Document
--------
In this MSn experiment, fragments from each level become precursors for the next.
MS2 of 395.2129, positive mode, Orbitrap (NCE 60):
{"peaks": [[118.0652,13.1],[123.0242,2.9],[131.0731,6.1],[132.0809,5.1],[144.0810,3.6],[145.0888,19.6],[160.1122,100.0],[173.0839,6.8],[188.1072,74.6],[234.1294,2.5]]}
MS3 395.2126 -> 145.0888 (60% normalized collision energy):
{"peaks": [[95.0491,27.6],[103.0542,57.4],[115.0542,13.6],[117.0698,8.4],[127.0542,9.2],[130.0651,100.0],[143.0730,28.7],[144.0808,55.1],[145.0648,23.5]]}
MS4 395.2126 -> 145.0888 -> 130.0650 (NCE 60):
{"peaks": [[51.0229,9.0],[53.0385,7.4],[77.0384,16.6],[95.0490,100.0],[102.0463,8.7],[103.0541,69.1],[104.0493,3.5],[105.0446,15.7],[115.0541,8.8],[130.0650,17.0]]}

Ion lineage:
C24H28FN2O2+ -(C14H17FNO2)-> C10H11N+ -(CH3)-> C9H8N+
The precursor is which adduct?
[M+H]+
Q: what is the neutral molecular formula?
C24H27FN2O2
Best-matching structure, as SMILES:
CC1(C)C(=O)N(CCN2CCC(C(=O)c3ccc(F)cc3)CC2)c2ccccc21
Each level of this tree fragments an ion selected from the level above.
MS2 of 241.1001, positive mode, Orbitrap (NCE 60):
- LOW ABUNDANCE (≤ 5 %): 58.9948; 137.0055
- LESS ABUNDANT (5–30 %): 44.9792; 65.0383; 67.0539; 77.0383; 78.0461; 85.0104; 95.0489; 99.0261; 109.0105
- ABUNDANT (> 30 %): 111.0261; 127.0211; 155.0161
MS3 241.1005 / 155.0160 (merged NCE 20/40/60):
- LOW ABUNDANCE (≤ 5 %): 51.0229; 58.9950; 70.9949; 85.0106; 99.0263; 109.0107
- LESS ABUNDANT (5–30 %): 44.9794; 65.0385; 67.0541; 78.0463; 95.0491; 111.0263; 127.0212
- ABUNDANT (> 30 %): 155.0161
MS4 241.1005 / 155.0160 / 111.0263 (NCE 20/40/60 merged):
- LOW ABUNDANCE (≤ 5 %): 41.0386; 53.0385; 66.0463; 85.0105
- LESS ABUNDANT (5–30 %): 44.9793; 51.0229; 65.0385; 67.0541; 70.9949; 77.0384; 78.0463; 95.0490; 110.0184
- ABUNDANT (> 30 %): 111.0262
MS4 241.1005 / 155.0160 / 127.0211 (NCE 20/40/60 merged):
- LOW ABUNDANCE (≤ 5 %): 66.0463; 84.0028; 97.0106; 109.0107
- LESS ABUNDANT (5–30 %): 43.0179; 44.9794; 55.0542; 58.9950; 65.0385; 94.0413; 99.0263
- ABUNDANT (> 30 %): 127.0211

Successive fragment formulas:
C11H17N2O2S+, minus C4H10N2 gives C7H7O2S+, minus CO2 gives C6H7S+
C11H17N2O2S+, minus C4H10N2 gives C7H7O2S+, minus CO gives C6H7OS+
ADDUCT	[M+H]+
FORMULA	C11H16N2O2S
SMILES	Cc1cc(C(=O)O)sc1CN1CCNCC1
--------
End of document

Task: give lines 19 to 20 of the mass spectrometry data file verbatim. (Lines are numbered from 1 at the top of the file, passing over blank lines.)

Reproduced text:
- LESS ABUNDANT (5–30 %): 44.9792; 65.0383; 67.0539; 77.0383; 78.0461; 85.0104; 95.0489; 99.0261; 109.0105
- ABUNDANT (> 30 %): 111.0261; 127.0211; 155.0161